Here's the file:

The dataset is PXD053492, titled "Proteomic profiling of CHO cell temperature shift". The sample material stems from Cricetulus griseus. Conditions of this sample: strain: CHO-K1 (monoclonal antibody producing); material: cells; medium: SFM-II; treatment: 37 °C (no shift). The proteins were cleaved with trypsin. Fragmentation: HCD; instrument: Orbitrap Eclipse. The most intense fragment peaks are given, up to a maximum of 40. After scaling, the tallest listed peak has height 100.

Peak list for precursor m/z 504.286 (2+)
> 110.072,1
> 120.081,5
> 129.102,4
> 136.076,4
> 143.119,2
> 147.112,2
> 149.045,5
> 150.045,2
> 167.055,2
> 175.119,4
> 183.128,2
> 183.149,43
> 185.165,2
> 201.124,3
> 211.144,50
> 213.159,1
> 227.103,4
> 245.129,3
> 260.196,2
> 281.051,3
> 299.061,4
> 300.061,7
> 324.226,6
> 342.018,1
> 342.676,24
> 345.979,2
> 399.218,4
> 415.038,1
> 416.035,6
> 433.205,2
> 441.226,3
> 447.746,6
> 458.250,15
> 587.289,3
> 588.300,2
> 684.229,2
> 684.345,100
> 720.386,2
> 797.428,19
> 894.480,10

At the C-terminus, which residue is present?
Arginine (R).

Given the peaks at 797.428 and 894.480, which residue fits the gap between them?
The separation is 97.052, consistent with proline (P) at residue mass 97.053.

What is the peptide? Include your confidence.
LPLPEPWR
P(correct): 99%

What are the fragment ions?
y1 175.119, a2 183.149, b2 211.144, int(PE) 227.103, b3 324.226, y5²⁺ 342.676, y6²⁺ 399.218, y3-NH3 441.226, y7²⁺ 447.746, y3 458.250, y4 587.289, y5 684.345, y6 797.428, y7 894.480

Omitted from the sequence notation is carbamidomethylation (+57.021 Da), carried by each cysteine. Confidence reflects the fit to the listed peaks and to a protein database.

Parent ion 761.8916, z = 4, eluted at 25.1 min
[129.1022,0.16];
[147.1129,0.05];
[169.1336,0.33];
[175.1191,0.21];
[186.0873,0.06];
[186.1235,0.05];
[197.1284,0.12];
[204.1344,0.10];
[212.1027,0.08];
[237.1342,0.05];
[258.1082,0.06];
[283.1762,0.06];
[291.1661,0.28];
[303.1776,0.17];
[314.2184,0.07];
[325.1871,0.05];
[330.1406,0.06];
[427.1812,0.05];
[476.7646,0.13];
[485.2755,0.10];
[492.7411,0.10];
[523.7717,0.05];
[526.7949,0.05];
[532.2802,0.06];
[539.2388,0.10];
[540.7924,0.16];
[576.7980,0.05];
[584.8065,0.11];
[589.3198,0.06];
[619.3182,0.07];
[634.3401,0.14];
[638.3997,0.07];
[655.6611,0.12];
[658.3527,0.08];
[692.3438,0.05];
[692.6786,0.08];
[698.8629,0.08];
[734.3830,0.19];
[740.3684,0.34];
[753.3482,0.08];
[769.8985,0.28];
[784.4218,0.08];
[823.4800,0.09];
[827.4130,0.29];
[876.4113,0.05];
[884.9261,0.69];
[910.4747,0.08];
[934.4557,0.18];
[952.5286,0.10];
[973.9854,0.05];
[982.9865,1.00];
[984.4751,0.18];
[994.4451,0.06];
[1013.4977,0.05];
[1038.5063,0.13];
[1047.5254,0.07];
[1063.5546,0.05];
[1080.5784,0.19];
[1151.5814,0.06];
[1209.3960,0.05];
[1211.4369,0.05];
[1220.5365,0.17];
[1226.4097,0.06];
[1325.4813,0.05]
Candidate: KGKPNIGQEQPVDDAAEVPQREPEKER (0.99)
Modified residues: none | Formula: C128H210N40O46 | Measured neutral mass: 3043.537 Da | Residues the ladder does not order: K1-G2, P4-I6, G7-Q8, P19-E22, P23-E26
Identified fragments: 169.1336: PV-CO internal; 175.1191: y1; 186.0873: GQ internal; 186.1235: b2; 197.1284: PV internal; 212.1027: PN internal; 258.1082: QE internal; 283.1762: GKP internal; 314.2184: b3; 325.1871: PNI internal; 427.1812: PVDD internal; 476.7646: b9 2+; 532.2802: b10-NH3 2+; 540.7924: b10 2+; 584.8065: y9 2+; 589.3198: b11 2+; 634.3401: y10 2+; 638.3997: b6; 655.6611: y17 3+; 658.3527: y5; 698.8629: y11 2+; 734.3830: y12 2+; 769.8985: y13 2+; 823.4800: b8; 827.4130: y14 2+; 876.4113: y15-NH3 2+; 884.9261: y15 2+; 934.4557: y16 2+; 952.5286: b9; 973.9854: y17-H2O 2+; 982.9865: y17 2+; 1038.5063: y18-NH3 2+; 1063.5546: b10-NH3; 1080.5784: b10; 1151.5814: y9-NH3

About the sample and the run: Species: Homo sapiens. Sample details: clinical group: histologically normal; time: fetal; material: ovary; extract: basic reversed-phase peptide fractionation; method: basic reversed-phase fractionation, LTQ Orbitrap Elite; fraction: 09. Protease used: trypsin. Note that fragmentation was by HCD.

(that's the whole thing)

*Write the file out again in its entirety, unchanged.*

The dataset is PXD053492, titled "Proteomic profiling of CHO cell temperature shift". The sample material stems from Cricetulus griseus. Conditions of this sample: strain: CHO-K1 (monoclonal antibody producing); material: cells; medium: SFM-II; treatment: 37 °C (no shift). The proteins were cleaved with trypsin. Fragmentation: HCD; instrument: Orbitrap Eclipse. The most intense fragment peaks are given, up to a maximum of 40. After scaling, the tallest listed peak has height 100.

Peak list for precursor m/z 504.286 (2+)
> 110.072,1
> 120.081,5
> 129.102,4
> 136.076,4
> 143.119,2
> 147.112,2
> 149.045,5
> 150.045,2
> 167.055,2
> 175.119,4
> 183.128,2
> 183.149,43
> 185.165,2
> 201.124,3
> 211.144,50
> 213.159,1
> 227.103,4
> 245.129,3
> 260.196,2
> 281.051,3
> 299.061,4
> 300.061,7
> 324.226,6
> 342.018,1
> 342.676,24
> 345.979,2
> 399.218,4
> 415.038,1
> 416.035,6
> 433.205,2
> 441.226,3
> 447.746,6
> 458.250,15
> 587.289,3
> 588.300,2
> 684.229,2
> 684.345,100
> 720.386,2
> 797.428,19
> 894.480,10

At the C-terminus, which residue is present?
Arginine (R).

Given the peaks at 797.428 and 894.480, which residue fits the gap between them?
The separation is 97.052, consistent with proline (P) at residue mass 97.053.

What is the peptide? Include your confidence.
LPLPEPWR
P(correct): 99%

What are the fragment ions?
y1 175.119, a2 183.149, b2 211.144, int(PE) 227.103, b3 324.226, y5²⁺ 342.676, y6²⁺ 399.218, y3-NH3 441.226, y7²⁺ 447.746, y3 458.250, y4 587.289, y5 684.345, y6 797.428, y7 894.480

Omitted from the sequence notation is carbamidomethylation (+57.021 Da), carried by each cysteine. Confidence reflects the fit to the listed peaks and to a protein database.

Parent ion 761.8916, z = 4, eluted at 25.1 min
[129.1022,0.16];
[147.1129,0.05];
[169.1336,0.33];
[175.1191,0.21];
[186.0873,0.06];
[186.1235,0.05];
[197.1284,0.12];
[204.1344,0.10];
[212.1027,0.08];
[237.1342,0.05];
[258.1082,0.06];
[283.1762,0.06];
[291.1661,0.28];
[303.1776,0.17];
[314.2184,0.07];
[325.1871,0.05];
[330.1406,0.06];
[427.1812,0.05];
[476.7646,0.13];
[485.2755,0.10];
[492.7411,0.10];
[523.7717,0.05];
[526.7949,0.05];
[532.2802,0.06];
[539.2388,0.10];
[540.7924,0.16];
[576.7980,0.05];
[584.8065,0.11];
[589.3198,0.06];
[619.3182,0.07];
[634.3401,0.14];
[638.3997,0.07];
[655.6611,0.12];
[658.3527,0.08];
[692.3438,0.05];
[692.6786,0.08];
[698.8629,0.08];
[734.3830,0.19];
[740.3684,0.34];
[753.3482,0.08];
[769.8985,0.28];
[784.4218,0.08];
[823.4800,0.09];
[827.4130,0.29];
[876.4113,0.05];
[884.9261,0.69];
[910.4747,0.08];
[934.4557,0.18];
[952.5286,0.10];
[973.9854,0.05];
[982.9865,1.00];
[984.4751,0.18];
[994.4451,0.06];
[1013.4977,0.05];
[1038.5063,0.13];
[1047.5254,0.07];
[1063.5546,0.05];
[1080.5784,0.19];
[1151.5814,0.06];
[1209.3960,0.05];
[1211.4369,0.05];
[1220.5365,0.17];
[1226.4097,0.06];
[1325.4813,0.05]
Candidate: KGKPNIGQEQPVDDAAEVPQREPEKER (0.99)
Modified residues: none | Formula: C128H210N40O46 | Measured neutral mass: 3043.537 Da | Residues the ladder does not order: K1-G2, P4-I6, G7-Q8, P19-E22, P23-E26
Identified fragments: 169.1336: PV-CO internal; 175.1191: y1; 186.0873: GQ internal; 186.1235: b2; 197.1284: PV internal; 212.1027: PN internal; 258.1082: QE internal; 283.1762: GKP internal; 314.2184: b3; 325.1871: PNI internal; 427.1812: PVDD internal; 476.7646: b9 2+; 532.2802: b10-NH3 2+; 540.7924: b10 2+; 584.8065: y9 2+; 589.3198: b11 2+; 634.3401: y10 2+; 638.3997: b6; 655.6611: y17 3+; 658.3527: y5; 698.8629: y11 2+; 734.3830: y12 2+; 769.8985: y13 2+; 823.4800: b8; 827.4130: y14 2+; 876.4113: y15-NH3 2+; 884.9261: y15 2+; 934.4557: y16 2+; 952.5286: b9; 973.9854: y17-H2O 2+; 982.9865: y17 2+; 1038.5063: y18-NH3 2+; 1063.5546: b10-NH3; 1080.5784: b10; 1151.5814: y9-NH3

About the sample and the run: Species: Homo sapiens. Sample details: clinical group: histologically normal; time: fetal; material: ovary; extract: basic reversed-phase peptide fractionation; method: basic reversed-phase fractionation, LTQ Orbitrap Elite; fraction: 09. Protease used: trypsin. Note that fragmentation was by HCD.